Oil drill in field.

Ölpreise und globales Wachstum

CAMBRIDGE – Eine der größten wirtschaftlichen Überraschungen des Jahres 2015 ist, dass der verblüffende Fall der Ölpreise dem globalen Wachstum keinen  größeren Schub verliehen hat. Trotz des Preiseinbruchs von über 115 US-Dollar im Juni 2014 auf 45 Dollar Ende November 2015 deuten die meisten makroökonomischen Modelle darauf hin, dass die Auswirkung auf das weltweite Wachstum geringer ist als erwartet: vielleicht 0,5% vom globalen BIP.

Die gute Nachricht ist, dass sich dieser bescheidene, aber willkommene Effekt auf das Wachstum vermutlich auch 2016 fortsetzen wird. Die schlechte Nachricht ist, dass die niedrigen Preise die Öl exportierenden Länder noch stärker unter Druck setzen werden.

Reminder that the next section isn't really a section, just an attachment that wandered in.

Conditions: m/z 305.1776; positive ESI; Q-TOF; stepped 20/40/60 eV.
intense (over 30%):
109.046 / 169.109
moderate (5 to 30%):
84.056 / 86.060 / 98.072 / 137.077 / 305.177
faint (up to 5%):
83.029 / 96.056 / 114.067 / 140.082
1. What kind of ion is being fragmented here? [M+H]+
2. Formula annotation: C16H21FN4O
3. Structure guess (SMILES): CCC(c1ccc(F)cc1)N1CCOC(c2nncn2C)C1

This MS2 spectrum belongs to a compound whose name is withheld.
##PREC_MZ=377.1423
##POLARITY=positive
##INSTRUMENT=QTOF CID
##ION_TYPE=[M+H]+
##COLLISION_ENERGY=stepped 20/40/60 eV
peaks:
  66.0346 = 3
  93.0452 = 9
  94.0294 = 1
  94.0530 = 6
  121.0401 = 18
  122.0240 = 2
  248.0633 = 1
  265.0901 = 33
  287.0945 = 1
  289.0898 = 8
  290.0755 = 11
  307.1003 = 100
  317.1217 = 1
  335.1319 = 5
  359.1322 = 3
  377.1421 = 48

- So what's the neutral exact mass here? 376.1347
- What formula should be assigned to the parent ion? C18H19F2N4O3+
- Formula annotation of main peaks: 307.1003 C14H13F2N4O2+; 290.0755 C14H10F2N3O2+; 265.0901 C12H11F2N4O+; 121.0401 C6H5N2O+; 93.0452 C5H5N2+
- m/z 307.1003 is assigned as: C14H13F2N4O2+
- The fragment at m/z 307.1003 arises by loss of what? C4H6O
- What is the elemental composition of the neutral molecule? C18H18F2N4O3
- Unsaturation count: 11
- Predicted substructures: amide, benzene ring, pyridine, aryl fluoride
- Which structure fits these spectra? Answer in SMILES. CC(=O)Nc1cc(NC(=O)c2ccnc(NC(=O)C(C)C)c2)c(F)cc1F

Der jüngste Rückgang der Ölpreise hat dieselbe Größenordnung wie der nachfragebedingte Rückgang der Jahre 1985-1986, also die OPEC-Mitglieder (sprich: Saudi-Arabien) beschlossen, ihre Lieferreduzierungen rückgängig zu machen, um Marktanteile zurückzugewinnen. Er ist ebenfalls vergleichbar mit dem nachfragebedingten Preiszusammenbruch der Jahre 2008-2009, der auf die globale Finanzkrise folgte. Soweit ein Ölpreisrückgang durch Nachfragefaktoren bedingt ist, würde man keine größeren positiven Auswirkungen erwarten; der Ölpreis ist eher automatischer Stabilisator als eine exogene Kraft, die die Weltwirtschaft antreibt. Erschütterungen beim Angebot allerdings sollten eigentlich deutliche positive Auswirkungen haben.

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